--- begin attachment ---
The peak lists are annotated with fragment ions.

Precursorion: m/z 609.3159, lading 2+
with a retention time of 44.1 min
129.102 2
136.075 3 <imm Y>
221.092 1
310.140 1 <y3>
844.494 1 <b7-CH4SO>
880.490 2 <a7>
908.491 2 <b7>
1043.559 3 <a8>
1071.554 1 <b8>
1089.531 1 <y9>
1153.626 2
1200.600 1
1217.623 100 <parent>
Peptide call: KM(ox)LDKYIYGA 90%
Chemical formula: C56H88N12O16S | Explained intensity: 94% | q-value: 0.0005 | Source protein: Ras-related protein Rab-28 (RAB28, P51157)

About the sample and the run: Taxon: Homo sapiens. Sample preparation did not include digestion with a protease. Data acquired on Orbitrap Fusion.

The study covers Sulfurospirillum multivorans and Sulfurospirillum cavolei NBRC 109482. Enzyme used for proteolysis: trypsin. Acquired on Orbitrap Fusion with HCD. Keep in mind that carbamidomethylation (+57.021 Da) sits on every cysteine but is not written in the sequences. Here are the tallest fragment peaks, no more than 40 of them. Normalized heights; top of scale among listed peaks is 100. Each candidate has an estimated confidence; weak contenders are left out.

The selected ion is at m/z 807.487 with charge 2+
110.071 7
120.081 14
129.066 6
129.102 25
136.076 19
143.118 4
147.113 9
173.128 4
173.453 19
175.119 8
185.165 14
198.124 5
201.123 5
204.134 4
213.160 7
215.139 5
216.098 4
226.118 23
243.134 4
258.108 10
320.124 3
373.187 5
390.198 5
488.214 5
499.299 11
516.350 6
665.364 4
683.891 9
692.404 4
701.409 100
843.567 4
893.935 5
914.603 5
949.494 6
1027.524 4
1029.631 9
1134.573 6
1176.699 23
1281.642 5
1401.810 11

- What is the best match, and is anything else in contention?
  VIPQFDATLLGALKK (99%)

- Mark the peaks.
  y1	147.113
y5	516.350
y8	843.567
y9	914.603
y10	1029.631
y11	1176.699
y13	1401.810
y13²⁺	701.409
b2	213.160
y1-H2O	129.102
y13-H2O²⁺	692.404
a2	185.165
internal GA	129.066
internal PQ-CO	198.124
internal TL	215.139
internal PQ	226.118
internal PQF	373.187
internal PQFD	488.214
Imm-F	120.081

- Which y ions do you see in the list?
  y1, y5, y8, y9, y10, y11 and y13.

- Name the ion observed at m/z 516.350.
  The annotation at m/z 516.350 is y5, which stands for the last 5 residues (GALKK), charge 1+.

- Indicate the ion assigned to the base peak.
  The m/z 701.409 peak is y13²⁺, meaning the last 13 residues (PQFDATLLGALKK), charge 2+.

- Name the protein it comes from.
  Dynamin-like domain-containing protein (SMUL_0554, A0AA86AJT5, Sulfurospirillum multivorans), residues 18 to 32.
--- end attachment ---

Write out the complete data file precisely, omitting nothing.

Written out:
The peak lists are annotated with fragment ions.

Precursorion: m/z 609.3159, lading 2+
with a retention time of 44.1 min
129.102 2
136.075 3 <imm Y>
221.092 1
310.140 1 <y3>
844.494 1 <b7-CH4SO>
880.490 2 <a7>
908.491 2 <b7>
1043.559 3 <a8>
1071.554 1 <b8>
1089.531 1 <y9>
1153.626 2
1200.600 1
1217.623 100 <parent>
Peptide call: KM(ox)LDKYIYGA 90%
Chemical formula: C56H88N12O16S | Explained intensity: 94% | q-value: 0.0005 | Source protein: Ras-related protein Rab-28 (RAB28, P51157)

About the sample and the run: Taxon: Homo sapiens. Sample preparation did not include digestion with a protease. Data acquired on Orbitrap Fusion.

The study covers Sulfurospirillum multivorans and Sulfurospirillum cavolei NBRC 109482. Enzyme used for proteolysis: trypsin. Acquired on Orbitrap Fusion with HCD. Keep in mind that carbamidomethylation (+57.021 Da) sits on every cysteine but is not written in the sequences. Here are the tallest fragment peaks, no more than 40 of them. Normalized heights; top of scale among listed peaks is 100. Each candidate has an estimated confidence; weak contenders are left out.

The selected ion is at m/z 807.487 with charge 2+
110.071 7
120.081 14
129.066 6
129.102 25
136.076 19
143.118 4
147.113 9
173.128 4
173.453 19
175.119 8
185.165 14
198.124 5
201.123 5
204.134 4
213.160 7
215.139 5
216.098 4
226.118 23
243.134 4
258.108 10
320.124 3
373.187 5
390.198 5
488.214 5
499.299 11
516.350 6
665.364 4
683.891 9
692.404 4
701.409 100
843.567 4
893.935 5
914.603 5
949.494 6
1027.524 4
1029.631 9
1134.573 6
1176.699 23
1281.642 5
1401.810 11

- What is the best match, and is anything else in contention?
  VIPQFDATLLGALKK (99%)

- Mark the peaks.
  y1	147.113
y5	516.350
y8	843.567
y9	914.603
y10	1029.631
y11	1176.699
y13	1401.810
y13²⁺	701.409
b2	213.160
y1-H2O	129.102
y13-H2O²⁺	692.404
a2	185.165
internal GA	129.066
internal PQ-CO	198.124
internal TL	215.139
internal PQ	226.118
internal PQF	373.187
internal PQFD	488.214
Imm-F	120.081

- Which y ions do you see in the list?
  y1, y5, y8, y9, y10, y11 and y13.

- Name the ion observed at m/z 516.350.
  The annotation at m/z 516.350 is y5, which stands for the last 5 residues (GALKK), charge 1+.

- Indicate the ion assigned to the base peak.
  The m/z 701.409 peak is y13²⁺, meaning the last 13 residues (PQFDATLLGALKK), charge 2+.

- Name the protein it comes from.
  Dynamin-like domain-containing protein (SMUL_0554, A0AA86AJT5, Sulfurospirillum multivorans), residues 18 to 32.